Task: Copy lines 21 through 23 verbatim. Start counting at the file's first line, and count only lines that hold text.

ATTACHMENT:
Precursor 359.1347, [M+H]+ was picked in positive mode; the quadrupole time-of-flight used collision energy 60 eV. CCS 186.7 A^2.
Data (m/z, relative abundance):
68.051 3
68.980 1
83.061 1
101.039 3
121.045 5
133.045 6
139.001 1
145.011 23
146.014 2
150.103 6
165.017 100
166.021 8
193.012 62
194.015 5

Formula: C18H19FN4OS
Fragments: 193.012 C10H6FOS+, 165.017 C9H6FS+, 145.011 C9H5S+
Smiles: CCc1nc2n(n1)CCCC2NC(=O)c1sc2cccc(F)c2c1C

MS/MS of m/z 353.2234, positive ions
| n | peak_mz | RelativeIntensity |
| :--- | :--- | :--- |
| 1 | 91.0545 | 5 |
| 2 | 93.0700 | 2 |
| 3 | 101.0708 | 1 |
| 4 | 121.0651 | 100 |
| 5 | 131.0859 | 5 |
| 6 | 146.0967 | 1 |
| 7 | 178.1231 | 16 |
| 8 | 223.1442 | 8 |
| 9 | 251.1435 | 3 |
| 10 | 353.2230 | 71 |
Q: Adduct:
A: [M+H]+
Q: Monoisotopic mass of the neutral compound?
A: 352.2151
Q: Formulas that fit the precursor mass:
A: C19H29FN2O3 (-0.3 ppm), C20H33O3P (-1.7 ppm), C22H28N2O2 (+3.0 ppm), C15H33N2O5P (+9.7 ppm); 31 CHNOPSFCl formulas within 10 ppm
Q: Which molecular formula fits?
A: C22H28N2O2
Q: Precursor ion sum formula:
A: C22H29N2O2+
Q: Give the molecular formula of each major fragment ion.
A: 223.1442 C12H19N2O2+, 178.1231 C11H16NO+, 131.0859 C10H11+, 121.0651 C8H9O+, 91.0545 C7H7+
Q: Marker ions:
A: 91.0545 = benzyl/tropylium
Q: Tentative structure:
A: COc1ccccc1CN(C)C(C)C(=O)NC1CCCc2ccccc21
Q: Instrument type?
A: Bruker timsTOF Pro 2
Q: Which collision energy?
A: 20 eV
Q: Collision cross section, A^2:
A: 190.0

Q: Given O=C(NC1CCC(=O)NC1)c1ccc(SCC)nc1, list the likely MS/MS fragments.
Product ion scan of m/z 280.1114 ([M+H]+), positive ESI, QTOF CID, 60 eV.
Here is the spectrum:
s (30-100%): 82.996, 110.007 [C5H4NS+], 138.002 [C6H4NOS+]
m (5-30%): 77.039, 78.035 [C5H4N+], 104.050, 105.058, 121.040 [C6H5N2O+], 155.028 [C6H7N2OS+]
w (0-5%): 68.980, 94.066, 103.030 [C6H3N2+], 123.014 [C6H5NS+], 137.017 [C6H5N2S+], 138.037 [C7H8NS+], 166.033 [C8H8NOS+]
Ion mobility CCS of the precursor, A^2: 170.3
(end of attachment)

| n | peak_mz | RelativeIntensity |
| :--- | :--- | :--- |
| 1 | 91.0545 | 5 |